Domestic grazing animals as landscape engineers: Effects on biodiversity and ecosystem service provisioning in Nordhordland

How does livestock management impact biodiversity, ecosystem functions and ecosystem services? How do different grazing regimes on summer dairy farms shape landscape heterogeneity and connectivity and how do they affect pollinator communities?
In this multidisciplinary project we investigate the relationships between human and nature in the scope of developing a sustainable management of land-use and natural resources in the Nordhordland Biosphere area – Norway’s only Biosphere Reserve in UNESCO’s Man and the Biosphere (MAB) programme. Join us if you want practical experience in common field- and lab-methods in applied ecology and to be a part of an ambitious and enthusiastic team!

Project description

TradMod is a project that started in 2018 and had its first field season in 2019. We study land-use change, especially in relation to livestock grazing management, and investigate how ecosystem functions and -services are affected by the transition from traditional resource use to modern industrial production in the Nordhordland biosphere area in Western Norway. Our study area span from the outer coast in the west, through coastal- and fjord-landscapes to the mountains of Stølsheimen, and down to the magnificent Sognefjord.

We collect data in the field and in the lab and through close interaction with farmers and other stakeholders in Nordhordland. In the field we conduct detailed surveys of ecosystem components (e.g. plants, arthropods and soil) in different grazing regimes throughout the study area. We also have one experimental study to distinguish the different components from sheep grazing and study the effects they have on key ecosystem functions and -services. In the lab we process and analyse samples collected in the field in order to quantify biodiversity and ecosystem functions and -services.

Read more about the project here:



During the field season (from mid-June to mid-August) we go out 4-5 days a week, either to conduct ecological surveys in different sites each day, to work in our experimental site in Øygarden, or to do a landscape-scale pollinator study on summer farms (starting in summer 2020). Because we sample a wide range of biological and environmental parameters to investigate key ecosystem components, the tasks in the field are many and varied. It is possible to focus on just one or a few things if you have a specific interest, or you can get experience with many different tasks. Here are some examples of work we do in the field:

– Study design: You can learn about different ways to collect data in the field – we conduct ecological field-surveys and a field-based experiment.
– Vegetation analyses: Species identification and estimation of cover of vascular plants and bryophytes.
– Field sampling of arthropods: We use pitfall traps, a mesofauna corer and a modified Leaf Blower-vac to collect arthropods above the ground and in the soil.
– Soil-parameters: We measure soil penetration directly in the field and collect soil cores to measure several different soil-parameters in the lab. We also use tea bags (‘Tea Bag Index’) to measure soil decomposition rates.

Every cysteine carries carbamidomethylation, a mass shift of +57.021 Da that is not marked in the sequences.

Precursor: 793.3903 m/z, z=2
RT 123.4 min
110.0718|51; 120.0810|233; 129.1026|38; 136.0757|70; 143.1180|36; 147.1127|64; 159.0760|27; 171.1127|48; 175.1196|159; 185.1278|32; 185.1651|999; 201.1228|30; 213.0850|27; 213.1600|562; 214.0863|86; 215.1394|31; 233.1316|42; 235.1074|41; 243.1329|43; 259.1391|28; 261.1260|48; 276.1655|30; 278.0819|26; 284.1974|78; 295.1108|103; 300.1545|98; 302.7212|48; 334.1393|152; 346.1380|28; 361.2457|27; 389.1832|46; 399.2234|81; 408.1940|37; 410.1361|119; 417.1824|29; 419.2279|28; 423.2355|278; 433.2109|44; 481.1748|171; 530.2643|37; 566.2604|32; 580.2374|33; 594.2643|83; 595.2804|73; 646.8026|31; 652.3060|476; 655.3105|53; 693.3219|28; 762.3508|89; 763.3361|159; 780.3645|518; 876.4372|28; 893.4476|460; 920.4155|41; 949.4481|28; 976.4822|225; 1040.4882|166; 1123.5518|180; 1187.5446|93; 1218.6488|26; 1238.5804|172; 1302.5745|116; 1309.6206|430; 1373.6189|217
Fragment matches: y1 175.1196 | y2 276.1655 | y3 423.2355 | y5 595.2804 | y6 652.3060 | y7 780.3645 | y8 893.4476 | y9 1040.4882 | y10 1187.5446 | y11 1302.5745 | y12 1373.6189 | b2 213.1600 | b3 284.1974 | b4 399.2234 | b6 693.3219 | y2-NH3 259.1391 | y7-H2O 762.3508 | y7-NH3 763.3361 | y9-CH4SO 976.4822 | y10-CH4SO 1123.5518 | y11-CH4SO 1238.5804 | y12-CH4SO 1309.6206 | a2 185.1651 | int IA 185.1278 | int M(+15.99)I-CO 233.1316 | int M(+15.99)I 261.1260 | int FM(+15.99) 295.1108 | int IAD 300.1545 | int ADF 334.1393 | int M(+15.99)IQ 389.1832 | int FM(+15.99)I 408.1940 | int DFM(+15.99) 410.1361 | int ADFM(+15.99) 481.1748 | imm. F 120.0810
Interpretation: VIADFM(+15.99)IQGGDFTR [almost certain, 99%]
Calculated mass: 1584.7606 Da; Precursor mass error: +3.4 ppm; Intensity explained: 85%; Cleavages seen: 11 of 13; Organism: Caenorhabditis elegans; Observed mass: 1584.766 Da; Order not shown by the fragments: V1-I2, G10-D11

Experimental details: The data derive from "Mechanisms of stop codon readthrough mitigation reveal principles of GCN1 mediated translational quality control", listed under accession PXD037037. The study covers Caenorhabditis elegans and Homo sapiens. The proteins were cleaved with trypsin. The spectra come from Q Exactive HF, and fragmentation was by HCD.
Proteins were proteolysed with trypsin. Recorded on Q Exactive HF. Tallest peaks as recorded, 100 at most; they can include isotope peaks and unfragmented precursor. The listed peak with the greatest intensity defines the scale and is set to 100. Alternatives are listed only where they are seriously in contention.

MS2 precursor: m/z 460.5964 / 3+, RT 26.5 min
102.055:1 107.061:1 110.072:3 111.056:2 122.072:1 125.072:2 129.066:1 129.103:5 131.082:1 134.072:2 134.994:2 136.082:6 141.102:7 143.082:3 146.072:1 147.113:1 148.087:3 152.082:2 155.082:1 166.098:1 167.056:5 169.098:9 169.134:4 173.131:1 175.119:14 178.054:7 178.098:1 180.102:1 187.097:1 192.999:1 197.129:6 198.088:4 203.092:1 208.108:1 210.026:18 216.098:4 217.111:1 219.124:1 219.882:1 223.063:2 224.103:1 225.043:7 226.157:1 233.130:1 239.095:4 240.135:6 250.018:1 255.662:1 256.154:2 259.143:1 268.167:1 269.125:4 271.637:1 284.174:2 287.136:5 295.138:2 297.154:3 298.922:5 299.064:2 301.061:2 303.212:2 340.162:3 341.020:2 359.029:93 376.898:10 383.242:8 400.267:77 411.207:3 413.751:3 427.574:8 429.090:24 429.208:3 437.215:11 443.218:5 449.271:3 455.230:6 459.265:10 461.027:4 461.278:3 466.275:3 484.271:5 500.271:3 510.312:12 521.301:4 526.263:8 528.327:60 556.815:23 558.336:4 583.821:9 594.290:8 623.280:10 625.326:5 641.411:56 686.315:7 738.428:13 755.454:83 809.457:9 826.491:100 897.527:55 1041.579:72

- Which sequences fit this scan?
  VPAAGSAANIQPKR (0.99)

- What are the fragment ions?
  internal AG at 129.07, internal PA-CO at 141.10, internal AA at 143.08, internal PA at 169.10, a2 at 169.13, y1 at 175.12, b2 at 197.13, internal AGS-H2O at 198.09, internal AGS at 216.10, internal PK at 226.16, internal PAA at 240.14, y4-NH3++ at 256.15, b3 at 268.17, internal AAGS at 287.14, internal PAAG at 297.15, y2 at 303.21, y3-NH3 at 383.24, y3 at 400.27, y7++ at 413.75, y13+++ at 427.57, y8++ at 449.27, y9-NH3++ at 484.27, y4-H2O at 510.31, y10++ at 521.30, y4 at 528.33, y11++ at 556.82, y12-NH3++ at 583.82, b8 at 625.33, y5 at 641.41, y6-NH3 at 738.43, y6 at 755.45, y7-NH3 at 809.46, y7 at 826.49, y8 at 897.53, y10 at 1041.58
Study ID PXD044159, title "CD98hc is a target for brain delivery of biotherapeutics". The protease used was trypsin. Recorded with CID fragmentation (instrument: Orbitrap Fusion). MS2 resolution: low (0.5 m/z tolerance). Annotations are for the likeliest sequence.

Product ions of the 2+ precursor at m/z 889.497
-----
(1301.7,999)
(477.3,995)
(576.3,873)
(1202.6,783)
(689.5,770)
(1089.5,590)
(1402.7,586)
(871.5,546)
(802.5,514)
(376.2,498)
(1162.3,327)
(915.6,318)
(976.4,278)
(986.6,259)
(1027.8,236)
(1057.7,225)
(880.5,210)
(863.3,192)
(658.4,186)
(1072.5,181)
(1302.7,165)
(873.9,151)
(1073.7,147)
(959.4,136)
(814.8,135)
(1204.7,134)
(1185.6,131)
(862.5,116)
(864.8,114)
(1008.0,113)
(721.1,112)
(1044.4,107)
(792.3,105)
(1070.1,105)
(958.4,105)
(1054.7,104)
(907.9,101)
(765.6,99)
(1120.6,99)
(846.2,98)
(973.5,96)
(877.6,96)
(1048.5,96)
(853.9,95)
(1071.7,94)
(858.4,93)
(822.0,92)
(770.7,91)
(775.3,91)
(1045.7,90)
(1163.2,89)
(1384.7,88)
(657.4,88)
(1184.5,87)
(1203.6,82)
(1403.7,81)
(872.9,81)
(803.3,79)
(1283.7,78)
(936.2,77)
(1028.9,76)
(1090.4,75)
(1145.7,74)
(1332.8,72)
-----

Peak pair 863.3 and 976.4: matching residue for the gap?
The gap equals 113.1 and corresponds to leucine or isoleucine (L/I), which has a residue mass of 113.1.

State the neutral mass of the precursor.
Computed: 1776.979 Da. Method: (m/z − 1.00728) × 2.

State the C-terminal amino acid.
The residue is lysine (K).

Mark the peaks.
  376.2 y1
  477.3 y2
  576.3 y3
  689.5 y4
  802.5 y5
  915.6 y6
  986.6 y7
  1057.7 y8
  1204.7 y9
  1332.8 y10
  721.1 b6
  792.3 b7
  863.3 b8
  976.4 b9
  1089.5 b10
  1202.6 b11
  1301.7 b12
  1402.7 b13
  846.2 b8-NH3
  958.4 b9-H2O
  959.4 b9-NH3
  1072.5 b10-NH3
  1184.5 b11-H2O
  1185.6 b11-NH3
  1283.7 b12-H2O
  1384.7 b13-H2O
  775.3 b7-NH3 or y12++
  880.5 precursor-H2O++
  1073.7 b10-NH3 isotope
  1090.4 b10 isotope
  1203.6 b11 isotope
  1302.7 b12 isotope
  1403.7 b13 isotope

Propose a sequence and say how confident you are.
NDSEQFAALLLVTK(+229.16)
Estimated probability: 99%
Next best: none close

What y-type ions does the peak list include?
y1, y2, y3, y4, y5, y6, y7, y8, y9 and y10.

– Vegetation biomass: We collect above- and belowground plant biomass to measure plant productivity.
– Pollinators: During the summer 2020 we will map habitats around summer dairy farms and collect pollinators several times throughout the season.

Lab tasks:
During the rest of the year (mid-August to late April) we work in the lab to process collected samples. Typical lab tasks include:
– Arthropods: Taxonomical sorting of collected arthropods, and the possibility to focus on specific groups for species identification.
– Soil-parameters: Learn common ecological lab-methods for measuring different soil-parameters like bulk density, water holding capacity, organic content, decomposition rates and carbon- and nitrogen content.
– Plant productivity: We process vegetation biomass sampled above ground and from soil to measure plant productivity within different functional groups.
– Pollinators: Taxonomic identification of pollinators collected in the landscape-scaled pollinator study.

We have a wide selection of tasks available. Do you like the project, but you do not find any specific tasks that are relevant for you? Do not hesitate to contact us – there might be other aspects of the project that suits you more.

The project involves: labwork & fieldwork

Starting date/period: 2 Sept 2019 – 17 Dec 2021.



By joining TradMod, you will learn a wide selection of practical skills that are valuable in ecological research and transferable to other disciplines – for example how to link scientific research to practical landscape management.

You will learn common methods for field- and lab-based data collection in ecology (e.g. measuring physical, biological and chemical soil properties, quantifying biodiversity of plants and arthropods and measuring biological productivity) and learn how the biological and environmental parameters we collect/measure are related to ecosystem services. You will also obtain knowledge about how changes in land-use and grazing management affect key ecosystem functions and -services.


Max 40 hours. The work load and structure is flexible and depends on the specific tasks. In the field it is most convenient to join one full week (Mon-Fri) anytime during the summer, but other solutions are possible (e.g. 2-3 days/week for 2 weeks). Lab work can be from 3 hours/week during one semester to one full week (Mon-Fri)

Interested by this project? Need more info? Contact Linn Voldstad (

Project number: 019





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